Blogs

If yours is a personal or a professional blog, written by on or many authors about one particular subject and the views are of the author only, then it’s a blog.

The size of font used by the sample of bloggers considered in the research was perfectly conclusive. After the study, It was like a known fact, that a 14px font. More than 40 percent of bloggers thought 14Px is the magical number one should size their text on. 

Another interesting fact which popped out of this graph is that more than 80 percent of bloggers thought, font size must be greater than 12px. This might be attributed to the major aim of filling more space with lesser text. 

Another reason could be that people respond positively towards things they can understand (Remember the face your teacher or boss makes when you rant on something you’re not clear on). A larger font would surely help in that.

News based websites

If you are not into information or Ideas, and just want to talk about current affairs (i.e.) what is happening currently in the world, country or your locality, you my friend, have a news website.

News websites too showed similar trend i.e. about half news websites had a font of 14 pixels and more than 70% websites thought any size more than 12 pixels is good enough for text to look readable. Least preferred font size was anything more than 16 pixels (You’ve got to stop somewhere).



Academic Journal Websites

If you do not blog or write about facts and events, but like to experiment and jot your results down for others to see, then your website is an academic journal. Examples include anything from journals to private research diary.

Journal websites were by far the most unpredictable as far as the study goes. Their values were erratic and difficult to extrapolate. Font size for most journals based websites never exceeded 14 pixels. 
About 92 percent of journal based websites had a font size less than (or equal) 14 pixels, as opposed to a paltry 60 percent in blogs. Just 8 percent journal websites had a font size of more than 14 pixels. Surprisingly the higher font size was mostly found in medical journals.


Information based websites

And if you are none of the above, you're involved in an information based website.

Information based websites followed the trend of journals, 80% of information based websites thought it would be better if they kept their font size less than (or equal) to 14 pixels. Just 20 percent thought of exceeding the 14px mark.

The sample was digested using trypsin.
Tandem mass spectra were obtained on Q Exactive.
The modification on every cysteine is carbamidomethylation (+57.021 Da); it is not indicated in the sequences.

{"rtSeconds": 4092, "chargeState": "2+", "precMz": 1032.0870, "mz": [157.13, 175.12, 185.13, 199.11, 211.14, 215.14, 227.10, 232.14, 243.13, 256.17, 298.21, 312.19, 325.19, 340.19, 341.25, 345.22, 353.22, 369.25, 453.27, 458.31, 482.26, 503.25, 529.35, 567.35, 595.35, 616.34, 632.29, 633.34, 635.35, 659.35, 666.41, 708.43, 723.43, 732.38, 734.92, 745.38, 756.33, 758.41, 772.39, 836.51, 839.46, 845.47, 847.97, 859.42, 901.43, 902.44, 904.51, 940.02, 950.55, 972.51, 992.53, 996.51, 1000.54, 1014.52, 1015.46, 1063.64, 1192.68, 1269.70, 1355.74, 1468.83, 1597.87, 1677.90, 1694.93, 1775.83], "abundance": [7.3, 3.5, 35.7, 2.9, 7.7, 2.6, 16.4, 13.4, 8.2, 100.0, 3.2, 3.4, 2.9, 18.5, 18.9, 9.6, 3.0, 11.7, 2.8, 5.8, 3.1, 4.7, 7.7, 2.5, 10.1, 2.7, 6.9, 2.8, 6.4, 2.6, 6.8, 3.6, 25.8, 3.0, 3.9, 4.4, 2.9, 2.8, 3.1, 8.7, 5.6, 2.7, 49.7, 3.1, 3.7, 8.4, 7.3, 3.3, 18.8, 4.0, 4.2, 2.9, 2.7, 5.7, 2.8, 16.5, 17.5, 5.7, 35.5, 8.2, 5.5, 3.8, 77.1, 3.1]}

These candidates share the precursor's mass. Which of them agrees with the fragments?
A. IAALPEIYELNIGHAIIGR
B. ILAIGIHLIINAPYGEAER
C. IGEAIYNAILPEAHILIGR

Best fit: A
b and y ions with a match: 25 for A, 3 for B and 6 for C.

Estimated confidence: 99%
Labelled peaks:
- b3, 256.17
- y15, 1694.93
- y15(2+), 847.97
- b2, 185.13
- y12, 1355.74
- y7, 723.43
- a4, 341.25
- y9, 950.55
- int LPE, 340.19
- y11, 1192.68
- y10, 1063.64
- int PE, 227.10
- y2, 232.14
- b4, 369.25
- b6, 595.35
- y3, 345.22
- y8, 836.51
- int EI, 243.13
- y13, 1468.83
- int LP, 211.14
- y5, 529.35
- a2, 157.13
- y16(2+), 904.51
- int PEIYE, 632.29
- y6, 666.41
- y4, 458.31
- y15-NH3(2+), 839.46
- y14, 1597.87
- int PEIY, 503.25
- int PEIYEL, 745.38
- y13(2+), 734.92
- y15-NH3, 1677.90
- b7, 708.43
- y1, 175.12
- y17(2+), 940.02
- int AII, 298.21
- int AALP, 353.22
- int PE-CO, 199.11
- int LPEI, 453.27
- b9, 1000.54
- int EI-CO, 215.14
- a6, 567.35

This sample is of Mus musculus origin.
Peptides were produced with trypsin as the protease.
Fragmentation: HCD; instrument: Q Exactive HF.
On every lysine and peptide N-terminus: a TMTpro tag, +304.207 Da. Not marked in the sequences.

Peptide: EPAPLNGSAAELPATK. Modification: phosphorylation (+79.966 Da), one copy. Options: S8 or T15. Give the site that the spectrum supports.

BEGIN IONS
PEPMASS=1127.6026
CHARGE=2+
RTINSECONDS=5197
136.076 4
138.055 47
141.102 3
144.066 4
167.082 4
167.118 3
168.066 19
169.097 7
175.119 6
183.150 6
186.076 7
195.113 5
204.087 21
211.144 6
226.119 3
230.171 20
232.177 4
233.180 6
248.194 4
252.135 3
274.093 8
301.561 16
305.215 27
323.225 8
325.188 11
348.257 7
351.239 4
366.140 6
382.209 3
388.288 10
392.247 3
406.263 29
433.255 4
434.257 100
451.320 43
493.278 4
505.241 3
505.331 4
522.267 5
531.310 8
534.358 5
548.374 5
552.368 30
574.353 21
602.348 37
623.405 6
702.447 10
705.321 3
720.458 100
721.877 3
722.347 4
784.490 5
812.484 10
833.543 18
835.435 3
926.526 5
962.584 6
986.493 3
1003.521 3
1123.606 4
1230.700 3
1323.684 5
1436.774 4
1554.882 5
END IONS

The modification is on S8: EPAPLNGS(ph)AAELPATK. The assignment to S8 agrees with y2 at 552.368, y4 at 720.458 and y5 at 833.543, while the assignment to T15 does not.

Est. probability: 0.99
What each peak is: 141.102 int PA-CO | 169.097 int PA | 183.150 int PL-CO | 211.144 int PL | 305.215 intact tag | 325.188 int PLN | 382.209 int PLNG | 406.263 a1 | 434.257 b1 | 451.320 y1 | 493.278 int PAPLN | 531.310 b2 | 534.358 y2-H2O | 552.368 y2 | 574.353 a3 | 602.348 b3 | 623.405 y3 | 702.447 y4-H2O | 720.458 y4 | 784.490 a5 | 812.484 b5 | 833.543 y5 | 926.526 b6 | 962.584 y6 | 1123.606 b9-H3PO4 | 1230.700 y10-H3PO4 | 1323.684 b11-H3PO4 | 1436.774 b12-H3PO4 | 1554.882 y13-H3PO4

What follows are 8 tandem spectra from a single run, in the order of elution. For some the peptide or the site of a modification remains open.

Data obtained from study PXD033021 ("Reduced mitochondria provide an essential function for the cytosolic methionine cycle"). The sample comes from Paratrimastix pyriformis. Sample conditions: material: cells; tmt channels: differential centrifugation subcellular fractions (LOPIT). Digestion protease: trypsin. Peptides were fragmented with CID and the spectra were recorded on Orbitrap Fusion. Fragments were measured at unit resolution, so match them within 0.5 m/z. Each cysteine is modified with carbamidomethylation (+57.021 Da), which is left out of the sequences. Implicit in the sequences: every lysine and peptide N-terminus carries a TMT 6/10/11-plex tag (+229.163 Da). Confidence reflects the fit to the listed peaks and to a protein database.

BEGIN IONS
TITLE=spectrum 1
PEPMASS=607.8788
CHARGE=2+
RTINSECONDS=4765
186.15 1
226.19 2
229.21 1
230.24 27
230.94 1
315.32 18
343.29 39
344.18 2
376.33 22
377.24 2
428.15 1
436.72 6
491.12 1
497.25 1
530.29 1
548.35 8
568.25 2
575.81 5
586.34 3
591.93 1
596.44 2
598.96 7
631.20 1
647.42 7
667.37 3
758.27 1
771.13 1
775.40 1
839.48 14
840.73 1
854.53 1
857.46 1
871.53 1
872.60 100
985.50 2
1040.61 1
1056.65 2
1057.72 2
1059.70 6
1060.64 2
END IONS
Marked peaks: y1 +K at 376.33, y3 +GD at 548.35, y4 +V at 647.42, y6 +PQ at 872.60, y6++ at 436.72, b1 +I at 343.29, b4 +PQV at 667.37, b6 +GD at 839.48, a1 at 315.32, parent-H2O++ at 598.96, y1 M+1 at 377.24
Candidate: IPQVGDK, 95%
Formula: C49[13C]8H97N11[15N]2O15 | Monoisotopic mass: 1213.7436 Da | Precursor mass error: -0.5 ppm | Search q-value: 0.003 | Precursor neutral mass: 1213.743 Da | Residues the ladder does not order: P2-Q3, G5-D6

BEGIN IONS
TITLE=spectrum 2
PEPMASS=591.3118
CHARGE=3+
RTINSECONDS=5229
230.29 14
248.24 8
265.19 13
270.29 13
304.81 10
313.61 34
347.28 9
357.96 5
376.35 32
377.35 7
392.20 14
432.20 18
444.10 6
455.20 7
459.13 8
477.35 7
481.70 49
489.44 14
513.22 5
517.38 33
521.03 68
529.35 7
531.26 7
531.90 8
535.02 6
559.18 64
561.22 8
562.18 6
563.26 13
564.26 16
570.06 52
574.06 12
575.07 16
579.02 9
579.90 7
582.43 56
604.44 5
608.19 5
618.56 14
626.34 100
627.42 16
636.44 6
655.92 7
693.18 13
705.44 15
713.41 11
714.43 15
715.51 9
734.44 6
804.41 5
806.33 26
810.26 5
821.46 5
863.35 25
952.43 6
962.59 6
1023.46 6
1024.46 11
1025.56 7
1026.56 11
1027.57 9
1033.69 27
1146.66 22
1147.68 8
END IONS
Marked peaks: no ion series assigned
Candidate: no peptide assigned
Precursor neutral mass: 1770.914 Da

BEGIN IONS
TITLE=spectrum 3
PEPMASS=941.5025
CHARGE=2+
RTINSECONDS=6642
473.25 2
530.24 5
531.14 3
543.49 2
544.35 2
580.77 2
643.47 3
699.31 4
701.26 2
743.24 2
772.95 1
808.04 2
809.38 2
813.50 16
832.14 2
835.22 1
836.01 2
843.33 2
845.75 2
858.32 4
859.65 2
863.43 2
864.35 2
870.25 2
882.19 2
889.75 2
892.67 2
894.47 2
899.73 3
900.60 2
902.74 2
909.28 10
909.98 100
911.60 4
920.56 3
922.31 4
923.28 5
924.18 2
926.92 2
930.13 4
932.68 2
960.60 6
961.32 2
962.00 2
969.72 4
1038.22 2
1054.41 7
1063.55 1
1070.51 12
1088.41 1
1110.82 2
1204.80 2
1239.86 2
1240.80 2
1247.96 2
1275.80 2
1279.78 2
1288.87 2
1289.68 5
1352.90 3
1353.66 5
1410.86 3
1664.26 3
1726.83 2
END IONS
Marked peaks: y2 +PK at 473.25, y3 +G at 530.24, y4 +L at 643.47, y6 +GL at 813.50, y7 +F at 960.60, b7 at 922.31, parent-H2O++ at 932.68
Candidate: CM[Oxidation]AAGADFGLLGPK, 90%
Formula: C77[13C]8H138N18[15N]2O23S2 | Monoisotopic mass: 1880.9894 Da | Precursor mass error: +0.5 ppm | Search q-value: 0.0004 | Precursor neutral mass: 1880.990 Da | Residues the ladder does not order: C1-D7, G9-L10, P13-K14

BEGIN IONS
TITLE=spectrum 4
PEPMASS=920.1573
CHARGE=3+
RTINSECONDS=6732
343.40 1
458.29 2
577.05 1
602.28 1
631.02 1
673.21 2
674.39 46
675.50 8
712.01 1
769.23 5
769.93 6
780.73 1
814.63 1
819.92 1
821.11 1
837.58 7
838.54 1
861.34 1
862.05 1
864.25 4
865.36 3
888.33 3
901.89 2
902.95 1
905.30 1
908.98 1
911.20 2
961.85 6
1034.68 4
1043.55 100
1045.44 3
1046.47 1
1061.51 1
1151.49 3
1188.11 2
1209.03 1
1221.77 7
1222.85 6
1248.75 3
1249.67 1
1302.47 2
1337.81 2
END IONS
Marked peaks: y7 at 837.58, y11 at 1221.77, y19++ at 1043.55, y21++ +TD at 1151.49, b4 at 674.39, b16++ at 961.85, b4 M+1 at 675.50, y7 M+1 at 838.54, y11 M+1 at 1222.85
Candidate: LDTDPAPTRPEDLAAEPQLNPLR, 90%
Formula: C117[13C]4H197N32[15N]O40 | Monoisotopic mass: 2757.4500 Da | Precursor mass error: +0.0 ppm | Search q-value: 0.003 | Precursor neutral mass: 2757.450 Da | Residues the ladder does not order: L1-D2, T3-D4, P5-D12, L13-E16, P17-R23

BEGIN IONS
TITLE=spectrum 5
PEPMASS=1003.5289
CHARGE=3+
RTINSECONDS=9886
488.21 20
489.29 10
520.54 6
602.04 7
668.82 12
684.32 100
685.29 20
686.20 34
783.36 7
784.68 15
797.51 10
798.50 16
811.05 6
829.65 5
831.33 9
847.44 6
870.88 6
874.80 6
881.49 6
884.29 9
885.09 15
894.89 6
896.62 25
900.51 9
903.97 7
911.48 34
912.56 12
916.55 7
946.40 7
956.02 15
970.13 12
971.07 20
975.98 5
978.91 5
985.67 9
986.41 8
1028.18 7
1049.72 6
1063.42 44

Findings Explained

Some notes on Font sizes

Now there is a reason why everybody is so gung-ho on keeping their fonts near 14 pixels. Though Bonn, from smashing magazine contests that 16px isn't too bad, but let’s face it, it is a magazine. 

Ergonomics

You should not keep your font less than 12px. The reason being, your websites are to be accessed on desktops too, lesser font sizes would put strain on the users eyes.

According to smashing magazine, most people sitting comfortably are about 20 inches (about half a meter) from their computer screen.

Why Font Sizes matter

People can argue saying, Font size doesn’t matter, on can obviously zoom and change the size.
Of course users can zoom their screen by holding control key and scrolling upwards, but most people do not know the feature (not all are computer geniuses like you)

Conclusions

So all-in-all, here are the conclusions,

  1. If you're a blog, best font size you could use is 14px to 16px. In a blog if you don't write much and expect people to get your meaning in few lines 16px might just be fine.
  2. If you are into news 14px is the best you can do. A larger font size might mean you do not have enough to show and anything smaller would hamper the reading. 
  3. If yours is a research journal (Which is mine too partially), it is better to follow the trend and have the font size in the range of 12px and 13px. I guess the concept of “using large fonts if you do not have anything" hasn’t really caught on in the minds of people wearing lab coats. 
  4. If you plan on starting an information based website, i.e. a dictionary website, or a private encyclopedia, your best bet would range in 13px or 14px.